The diploma that you receive upon graduation is issued by Harvard University, and there is absolutely no difference in the quality of the courses. The curriculum is the same , the requirements for graduation are the same, and the courses are taught by the same professors. You’ll also have the same perks: a student ID that gives you access to Harvard libraries, museums, and events, as well as access to the Student Employment Office, Career Services , and other Harvard student programs and services.

From the article:
  • You need a good (read: prestigious/expensive) degree to get a good job.”
  • “No one cares about what you know, they just care about where you went to school.”
  • “No one will interview me without a credential.”
Having a credential is not (and has never been) equivalent to being an educated person - education is about what happens in your head, not in a classroom. It is true, however, that many employers use credentials as a screen to weed out candidates for available positions. If you’re committed to self-education but find yourself uncertain about whether or not hiring managers will give you a second look without a degree, this post is for you.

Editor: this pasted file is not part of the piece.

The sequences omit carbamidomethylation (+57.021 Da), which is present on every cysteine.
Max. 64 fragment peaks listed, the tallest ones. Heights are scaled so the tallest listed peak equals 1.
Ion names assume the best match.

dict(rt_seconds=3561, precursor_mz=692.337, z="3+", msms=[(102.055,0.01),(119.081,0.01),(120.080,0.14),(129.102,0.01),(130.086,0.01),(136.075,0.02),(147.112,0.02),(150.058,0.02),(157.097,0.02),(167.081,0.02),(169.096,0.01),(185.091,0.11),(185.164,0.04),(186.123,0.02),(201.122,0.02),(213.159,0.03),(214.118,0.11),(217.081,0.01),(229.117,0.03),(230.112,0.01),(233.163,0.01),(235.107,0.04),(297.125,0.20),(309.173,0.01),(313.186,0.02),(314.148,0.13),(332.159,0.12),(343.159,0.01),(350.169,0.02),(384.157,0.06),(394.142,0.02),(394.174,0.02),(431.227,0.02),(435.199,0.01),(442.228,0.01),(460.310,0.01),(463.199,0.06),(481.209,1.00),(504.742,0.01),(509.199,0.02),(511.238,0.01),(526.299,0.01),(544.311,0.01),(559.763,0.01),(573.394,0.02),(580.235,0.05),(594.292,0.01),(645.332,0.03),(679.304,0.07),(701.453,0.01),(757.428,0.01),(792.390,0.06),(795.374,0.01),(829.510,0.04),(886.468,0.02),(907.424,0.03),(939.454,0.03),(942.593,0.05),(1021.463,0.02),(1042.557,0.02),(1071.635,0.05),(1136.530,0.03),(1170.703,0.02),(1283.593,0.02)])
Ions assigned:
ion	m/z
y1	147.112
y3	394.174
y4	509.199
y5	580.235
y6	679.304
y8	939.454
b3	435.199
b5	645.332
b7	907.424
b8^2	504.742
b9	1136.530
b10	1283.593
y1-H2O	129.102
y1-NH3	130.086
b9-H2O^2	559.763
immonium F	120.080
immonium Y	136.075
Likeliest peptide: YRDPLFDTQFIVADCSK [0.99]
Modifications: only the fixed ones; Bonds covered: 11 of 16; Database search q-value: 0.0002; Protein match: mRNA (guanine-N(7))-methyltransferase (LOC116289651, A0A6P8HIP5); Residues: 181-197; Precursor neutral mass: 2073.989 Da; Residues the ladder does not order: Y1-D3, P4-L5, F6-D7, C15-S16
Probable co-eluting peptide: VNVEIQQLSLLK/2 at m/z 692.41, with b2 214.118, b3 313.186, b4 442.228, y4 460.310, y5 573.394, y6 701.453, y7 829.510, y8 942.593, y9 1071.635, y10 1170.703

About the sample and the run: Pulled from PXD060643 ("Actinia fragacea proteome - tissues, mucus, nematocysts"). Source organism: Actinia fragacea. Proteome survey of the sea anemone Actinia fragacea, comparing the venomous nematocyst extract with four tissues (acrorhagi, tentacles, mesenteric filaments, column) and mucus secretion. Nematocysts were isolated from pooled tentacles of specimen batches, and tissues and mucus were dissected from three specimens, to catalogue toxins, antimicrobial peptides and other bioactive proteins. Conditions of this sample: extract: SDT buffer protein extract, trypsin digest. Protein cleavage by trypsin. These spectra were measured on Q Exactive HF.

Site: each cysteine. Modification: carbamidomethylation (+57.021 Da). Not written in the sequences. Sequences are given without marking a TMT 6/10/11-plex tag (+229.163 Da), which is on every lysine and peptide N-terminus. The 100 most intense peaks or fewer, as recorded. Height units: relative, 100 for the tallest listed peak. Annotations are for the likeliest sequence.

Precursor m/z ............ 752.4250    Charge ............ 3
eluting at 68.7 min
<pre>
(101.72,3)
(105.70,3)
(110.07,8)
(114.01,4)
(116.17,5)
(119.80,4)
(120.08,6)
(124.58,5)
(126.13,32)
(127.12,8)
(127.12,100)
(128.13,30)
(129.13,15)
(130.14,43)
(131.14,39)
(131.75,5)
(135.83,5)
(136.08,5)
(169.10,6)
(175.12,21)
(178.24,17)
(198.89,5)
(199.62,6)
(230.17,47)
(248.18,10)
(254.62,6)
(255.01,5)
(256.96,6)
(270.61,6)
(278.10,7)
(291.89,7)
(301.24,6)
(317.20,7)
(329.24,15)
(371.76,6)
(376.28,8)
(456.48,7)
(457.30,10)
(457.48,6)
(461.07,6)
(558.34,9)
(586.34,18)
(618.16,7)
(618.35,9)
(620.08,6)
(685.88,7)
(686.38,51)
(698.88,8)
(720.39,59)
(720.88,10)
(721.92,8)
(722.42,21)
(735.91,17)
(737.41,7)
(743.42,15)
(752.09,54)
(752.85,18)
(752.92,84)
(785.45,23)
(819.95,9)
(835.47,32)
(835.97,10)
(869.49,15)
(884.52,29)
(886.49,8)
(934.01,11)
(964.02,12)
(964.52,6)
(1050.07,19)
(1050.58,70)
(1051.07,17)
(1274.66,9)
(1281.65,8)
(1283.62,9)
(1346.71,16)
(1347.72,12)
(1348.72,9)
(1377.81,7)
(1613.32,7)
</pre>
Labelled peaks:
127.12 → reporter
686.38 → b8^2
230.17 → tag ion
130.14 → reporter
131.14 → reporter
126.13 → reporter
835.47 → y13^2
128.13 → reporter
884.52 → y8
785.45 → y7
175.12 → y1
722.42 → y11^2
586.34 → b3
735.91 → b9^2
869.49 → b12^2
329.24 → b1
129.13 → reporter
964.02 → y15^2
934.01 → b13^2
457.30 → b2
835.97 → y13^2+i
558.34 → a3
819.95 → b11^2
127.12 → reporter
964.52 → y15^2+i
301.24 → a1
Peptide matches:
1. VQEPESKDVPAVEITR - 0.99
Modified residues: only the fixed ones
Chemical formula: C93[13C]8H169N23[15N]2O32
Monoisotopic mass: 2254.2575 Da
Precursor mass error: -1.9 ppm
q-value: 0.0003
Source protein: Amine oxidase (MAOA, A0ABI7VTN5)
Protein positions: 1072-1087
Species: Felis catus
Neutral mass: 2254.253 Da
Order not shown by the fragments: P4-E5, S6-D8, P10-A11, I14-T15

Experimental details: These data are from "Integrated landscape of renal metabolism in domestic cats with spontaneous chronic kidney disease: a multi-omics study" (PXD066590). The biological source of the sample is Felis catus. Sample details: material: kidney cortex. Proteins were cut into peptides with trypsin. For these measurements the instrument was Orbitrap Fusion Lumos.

For the moment, let’s ignore the fact that you don’t need a credential to provide value to other people - starting your own business is a much better way to achieve material success than getting a job, and you don’t need a degree to get started. (For proof, read The Millionaire Next Door.) Let’s assume that you’re resigned to going through your career the traditional way by earning a high school diploma/GED, getting a college degree, and interviewing for a job. How should you go about getting your degree?

Anyway, here are the parts to the series:

 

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Maxboost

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Simple rule for school is this.

"You should only go to school if you know what your job title will be".

That should eliminate 90% of the useless degrees out there. If you want to be a lawyer, doctor, engineer, ...you should go to school.